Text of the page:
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VR Training, Training Funds and Sexual Harassment Training

The Walmart located in Leicester Massachusetts has taken major steps in using virtual-reality to train their employees. The assistant store manager, Scott M. Pelletier, received virtual-reality training in Walmart Academy on the deli, bakery, and produce departments. In addition he received virtual-reality training to prepare him for Black Friday, which he claimed was very similar to the real thing. Pelletier said that his training was an exact replication of what it would look like and was a good learning foundation. 

According to the company spokesman, Walmart recently invested $2.7 billion over two years in education, training and high wages for associates. The Walmart Academy training program, specifically, is designed to teach leadership skills, advanced retail skills and how to run individual store departs for department managers, assistant managers and front-line hourly supervisors. It is aimed at helping associates meet the changing needs of customers and be successful in their careers. 

The academy manager for the Leicester training center, John J. Ethier, said that he thinks "it is a great type of technology, to put somebody in a situation they are not always in and how to prepare to act on what to do in that situation. It is new technology out there that gives us the benefits of actually being somewhere and not being there.” (Source: telegram.com)

What does this mean for professional development?

Walmart is taking the lead on utilizing virtual-reality technologies for their training and professional development needs. By setting an example of how beneficial these new technologies can be in learning customer service skills, retail skills and preparing for specific situations such as Black Friday, many companies will be lining up behind them to start utilizing this state of the art technology. Employees in retail should expect to see a rise in virtual-technology training methods in the near future. 

Disagreements over Job Training Funds in Maine

Disagreements arose last week between state officials and local economic development directors over changes to state policies and the governor's refusal to distribute more than $8 million in federal job training funds. The funds are meant to go to local workforce boards around Maine, which work with service providers to train tens of thousands of people looking for a job. At this point, less than 40% of the funds to local boards go to tuition and job training. 

At a meeting last Friday, a policy change was suggested by state officials for the local boards to increase the share of money that goes to job training to 60%. According to the Department of Labor Commissioner, John Butera, the change is necessary to get more workers into jobs.

Currently no other state in the country is putting such a high percentage of federal funds toward job training. By the end of the meeting, the board agreed that they would gradually add in the new budget requirements over the next few years, although it is still not established what is going to happen with the more than $8 million in federal job training funds that were withheld by the Governor this year. (Source: Bangor Daily News)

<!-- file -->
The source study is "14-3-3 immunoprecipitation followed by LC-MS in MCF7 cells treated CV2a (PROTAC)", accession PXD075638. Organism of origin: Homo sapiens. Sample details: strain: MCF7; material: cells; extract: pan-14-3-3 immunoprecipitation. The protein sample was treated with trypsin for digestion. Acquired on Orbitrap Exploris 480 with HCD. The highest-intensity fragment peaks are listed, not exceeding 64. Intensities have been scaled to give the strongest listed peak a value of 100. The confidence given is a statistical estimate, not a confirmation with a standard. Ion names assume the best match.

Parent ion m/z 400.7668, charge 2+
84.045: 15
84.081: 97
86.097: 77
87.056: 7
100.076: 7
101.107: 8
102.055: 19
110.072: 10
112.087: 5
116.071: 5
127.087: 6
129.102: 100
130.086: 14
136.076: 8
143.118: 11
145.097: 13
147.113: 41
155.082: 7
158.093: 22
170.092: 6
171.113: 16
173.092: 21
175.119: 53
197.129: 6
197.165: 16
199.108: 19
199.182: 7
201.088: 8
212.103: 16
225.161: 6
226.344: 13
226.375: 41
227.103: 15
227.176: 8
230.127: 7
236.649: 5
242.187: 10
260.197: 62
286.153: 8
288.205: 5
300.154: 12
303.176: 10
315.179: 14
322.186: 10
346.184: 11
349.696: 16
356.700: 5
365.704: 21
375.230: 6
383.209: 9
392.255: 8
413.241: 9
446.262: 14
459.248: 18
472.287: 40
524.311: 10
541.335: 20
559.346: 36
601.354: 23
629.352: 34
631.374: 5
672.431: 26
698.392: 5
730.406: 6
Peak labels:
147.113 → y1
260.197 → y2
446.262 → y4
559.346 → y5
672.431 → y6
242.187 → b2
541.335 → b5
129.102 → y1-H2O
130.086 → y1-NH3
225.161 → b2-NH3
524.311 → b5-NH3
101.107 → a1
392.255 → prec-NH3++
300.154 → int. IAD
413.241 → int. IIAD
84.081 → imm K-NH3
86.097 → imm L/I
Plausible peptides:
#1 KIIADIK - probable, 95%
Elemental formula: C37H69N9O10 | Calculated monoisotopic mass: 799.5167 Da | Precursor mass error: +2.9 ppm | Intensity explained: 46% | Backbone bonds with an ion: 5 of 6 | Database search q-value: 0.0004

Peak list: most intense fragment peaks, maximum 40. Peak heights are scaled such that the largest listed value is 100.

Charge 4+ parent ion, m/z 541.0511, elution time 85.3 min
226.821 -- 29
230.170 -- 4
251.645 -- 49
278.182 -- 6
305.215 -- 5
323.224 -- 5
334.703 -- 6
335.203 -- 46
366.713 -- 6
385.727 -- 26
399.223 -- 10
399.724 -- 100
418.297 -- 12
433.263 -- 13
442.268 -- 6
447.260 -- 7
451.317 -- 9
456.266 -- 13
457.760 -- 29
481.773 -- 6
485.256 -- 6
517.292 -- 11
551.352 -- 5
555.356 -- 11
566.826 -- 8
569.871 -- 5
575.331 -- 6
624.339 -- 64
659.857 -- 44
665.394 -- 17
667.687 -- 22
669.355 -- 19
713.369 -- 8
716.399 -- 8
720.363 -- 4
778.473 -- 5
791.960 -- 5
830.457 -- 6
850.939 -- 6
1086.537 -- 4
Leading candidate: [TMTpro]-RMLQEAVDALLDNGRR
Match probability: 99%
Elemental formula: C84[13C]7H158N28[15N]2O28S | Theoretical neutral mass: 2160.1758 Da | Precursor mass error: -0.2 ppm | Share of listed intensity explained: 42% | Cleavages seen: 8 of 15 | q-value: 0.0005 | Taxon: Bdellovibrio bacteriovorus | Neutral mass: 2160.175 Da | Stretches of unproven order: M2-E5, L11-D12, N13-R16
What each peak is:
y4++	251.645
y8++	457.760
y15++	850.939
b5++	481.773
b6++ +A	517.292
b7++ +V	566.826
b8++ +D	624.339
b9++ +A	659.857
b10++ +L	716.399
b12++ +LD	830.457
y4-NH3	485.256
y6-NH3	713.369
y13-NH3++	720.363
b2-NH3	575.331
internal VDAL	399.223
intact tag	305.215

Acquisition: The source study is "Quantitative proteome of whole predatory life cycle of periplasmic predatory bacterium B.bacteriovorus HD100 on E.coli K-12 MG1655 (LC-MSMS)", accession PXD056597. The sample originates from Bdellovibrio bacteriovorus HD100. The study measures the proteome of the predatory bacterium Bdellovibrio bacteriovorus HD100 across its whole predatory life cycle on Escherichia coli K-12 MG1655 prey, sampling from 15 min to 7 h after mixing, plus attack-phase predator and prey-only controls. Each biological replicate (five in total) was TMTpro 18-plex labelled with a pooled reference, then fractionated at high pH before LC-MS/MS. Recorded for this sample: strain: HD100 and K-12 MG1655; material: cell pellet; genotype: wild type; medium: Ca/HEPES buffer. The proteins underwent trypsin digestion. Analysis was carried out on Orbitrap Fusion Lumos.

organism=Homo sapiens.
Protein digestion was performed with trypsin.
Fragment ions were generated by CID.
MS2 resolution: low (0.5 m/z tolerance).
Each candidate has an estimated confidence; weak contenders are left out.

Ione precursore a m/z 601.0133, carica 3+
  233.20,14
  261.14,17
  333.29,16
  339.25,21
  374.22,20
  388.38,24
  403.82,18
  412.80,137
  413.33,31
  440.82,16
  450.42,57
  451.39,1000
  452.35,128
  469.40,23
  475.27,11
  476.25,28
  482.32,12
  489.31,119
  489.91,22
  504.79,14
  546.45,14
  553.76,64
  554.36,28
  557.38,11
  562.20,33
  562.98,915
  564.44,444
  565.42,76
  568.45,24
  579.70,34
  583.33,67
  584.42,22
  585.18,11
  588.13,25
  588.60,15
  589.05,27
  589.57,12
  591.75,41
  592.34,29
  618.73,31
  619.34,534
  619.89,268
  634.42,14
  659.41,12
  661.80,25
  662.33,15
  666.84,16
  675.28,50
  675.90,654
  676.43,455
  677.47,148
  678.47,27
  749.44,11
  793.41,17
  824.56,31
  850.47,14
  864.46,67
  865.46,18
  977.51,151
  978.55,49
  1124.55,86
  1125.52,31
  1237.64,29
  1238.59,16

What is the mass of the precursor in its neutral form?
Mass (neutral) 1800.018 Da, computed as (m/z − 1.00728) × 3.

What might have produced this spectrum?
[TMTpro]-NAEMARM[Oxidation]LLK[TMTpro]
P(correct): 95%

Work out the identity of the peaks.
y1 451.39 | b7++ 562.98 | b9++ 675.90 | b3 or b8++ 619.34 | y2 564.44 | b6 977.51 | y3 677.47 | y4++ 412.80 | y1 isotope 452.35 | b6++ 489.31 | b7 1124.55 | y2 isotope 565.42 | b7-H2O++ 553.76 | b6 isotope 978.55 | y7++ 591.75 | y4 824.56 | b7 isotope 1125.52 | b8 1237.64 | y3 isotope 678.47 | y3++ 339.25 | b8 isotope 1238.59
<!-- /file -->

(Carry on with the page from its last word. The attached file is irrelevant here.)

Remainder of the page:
What does this mean for professional development?

Federal job training funds in the state of Maine plays a large role in helping thousands of people get the training they need to get a job. If the governor doesn't release the $8 million in funding that he has withheld and the new policy change to increase the money that goes to job training in Maine doesn't go through, then the job training services that are supposed to go to struggling young adults, laid-off workers and low-income adults will be greatly diminished. 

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Studies on Sexual Harassment Training 

Research done by psychologists Julie Woodzicka and Marianne LaFrance found that how people think they would react to sexual harassment in the workplace doesn't line up with reality. Woodzicka and LaFrance had a group of women imagine that they were asked three inappropriate questions during a job interview and think about how they would respond. A different group of women were asked these actual questions during what they thought was a real in-person interview for a research position. 

What they found was that of 68% of the 197 women who imagined their responses said they would refuse to answer as least one of the inappropriate questions, but when the real interview was conducted not one woman refused to answer one of the questions. Also instead of feeling angry about the interview, as most said that they thought they would, a majority felt fear after it. 

What does this mean for professional development?

This study revealed reasons for why women do not come forward after being sexually harassed in a work environment. These findings demonstrated how important  sexual harassment training is for preparing employers for what to do if an incident occurs.  Although many workers think that they know how they will act if sexually harassed in the workplace, studies show that their expectations are different than reality. With the continuing rise in sexual misconduct in the workplace, sexual harassment training is getting more import and critical in every environment. (Source: The Washington Post)

Last updated: 25 Feb 2020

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